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# How does the length of a wire affect the resistance of a wire?

Extracts from this document...

Introduction

## I am going to investigate how the length of a wire affects the resistance of a wire.

Background knowledge:

Resistance is anything in a circuit, which slows down the flow of current. Any substance that has resistance is measured with a resistor. Resistance is measured in ohms (). This means that the voltage input that I will set will be different to the voltmeter reading because all of the components in the circuit will use the voltage and so the amount that goes to the wire will be less than the input.

Resistance occurs when electrons travel along a wire colliding with atoms of the wire. These collisions slow down the flow of electrons causing resistance. Resistance is a measure of how hard it is to move the electrons through the wire. The are different types of resistors…

Resistor

Thermistor

Variable resistors/ rheostats

Factors which affect resistance:

Temperature:

If the wire is heated up the atoms in the wire will start to vibrate because of their increase in energy. This causes more collisions between the electrons and the atoms as the atoms are moving into the path of the electrons. The increase in collisions means that there will be an increase in resistance.

Material:

The type of material will affect the amount of free electrons that are able to flow through the wire. The number of electrons depends on the amount of electrons in the outer energy shell of the atoms. So, if there are more or larger atoms then there must be more electrons available.

Middle

Prediction:

I predict that if the length increases then the resistance will also increase in proportion to the length. The reason is because the longer the wire the more atoms and so more likely the electrons are going to collide with the atoms. If the length doubles, the resistance should also double. If the number of atoms double, it will result to a larger chance of collisions slowing down the electrons increasing resistance. I also predict that at 2 volts, the resistance will be less than at 3 volts because the energy between the atoms shall be less so they will be moving around less. Resulting in fewer collisions between the flowing electrons and the atoms therefore it has less resistance. Resistance means the property of anything to constrict the flow of electrons. The electrons that carry energy within the metal collide with atoms inside the wire and change in direction. This is known as scattering. Scattering, causes electrical resistance. Therefore I can predict that the electrons will collide with the atoms, when the atoms have more energy, more often.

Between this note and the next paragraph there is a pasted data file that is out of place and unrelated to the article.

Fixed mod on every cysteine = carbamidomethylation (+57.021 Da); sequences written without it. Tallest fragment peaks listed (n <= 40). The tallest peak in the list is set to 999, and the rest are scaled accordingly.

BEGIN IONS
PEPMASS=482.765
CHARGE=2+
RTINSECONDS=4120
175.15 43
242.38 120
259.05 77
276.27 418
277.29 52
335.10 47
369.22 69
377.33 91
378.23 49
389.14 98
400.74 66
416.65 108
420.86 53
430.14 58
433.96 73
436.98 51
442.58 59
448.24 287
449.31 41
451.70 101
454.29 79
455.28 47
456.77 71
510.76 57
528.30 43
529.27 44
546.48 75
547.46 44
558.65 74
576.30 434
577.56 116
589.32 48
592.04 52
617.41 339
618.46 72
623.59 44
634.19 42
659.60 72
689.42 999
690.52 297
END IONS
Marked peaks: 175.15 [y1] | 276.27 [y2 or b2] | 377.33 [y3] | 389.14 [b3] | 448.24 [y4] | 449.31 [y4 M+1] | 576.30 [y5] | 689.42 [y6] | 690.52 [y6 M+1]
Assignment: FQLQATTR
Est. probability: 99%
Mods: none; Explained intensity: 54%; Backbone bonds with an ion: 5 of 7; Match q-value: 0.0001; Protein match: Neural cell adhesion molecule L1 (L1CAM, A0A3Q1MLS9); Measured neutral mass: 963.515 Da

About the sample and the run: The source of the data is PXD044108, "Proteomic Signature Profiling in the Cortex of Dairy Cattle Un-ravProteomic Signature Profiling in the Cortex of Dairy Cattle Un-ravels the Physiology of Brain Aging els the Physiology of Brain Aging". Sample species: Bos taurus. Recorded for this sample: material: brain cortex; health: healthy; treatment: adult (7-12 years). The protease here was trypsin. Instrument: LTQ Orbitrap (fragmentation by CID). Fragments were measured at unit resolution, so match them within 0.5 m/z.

Method:

First of all gather your equipment, which are mentioned earlier. Check all safety precautions also mentioned earlier. When all safety is completely checked plug in the power pack into the socket. It is the power pack that will provide the set voltage. From the ammeter, a crocodile clip will be connected with the other end connected to the meter wire at 0cm. This will remain here, as it will simply be reading the current from this point whilst the wire from the voltmeter varies along the wire.

Conclusion

In the main test, I took three readings for each length; this allowed me to take an average value of resistance. The results from this test were more accurate then the preliminary ones, there were no obvious anomalous results but a few just came off the line of best fit.

We read directly over the meters to see where the needle was pointing so there is less chance of parallax error.  If we had read it looking from the left or right side, we may have read the wrong current and therefore we will work out the resistant incorrectly. We could have used digital meters as these will record the resistance to two decimal places and there would be no chance of making a parallax error.

If I were to do this experiment again, to achieve more precise results I would need to clean the crocodile clips to ensure that there is no rust on them. I would use a digital voltmeter and ammeter. Finally, I would lower the current to make sure that the wire does not burn, as this will affect the resistance; it will not be a fair test.

An alternative method would be to include a data logger, and using a computer as it would give me more accurate result. Also using digital voltmeters and ammeters.

This student written piece of work is one of many that can be found in our GCSE Electricity and Magnetism section.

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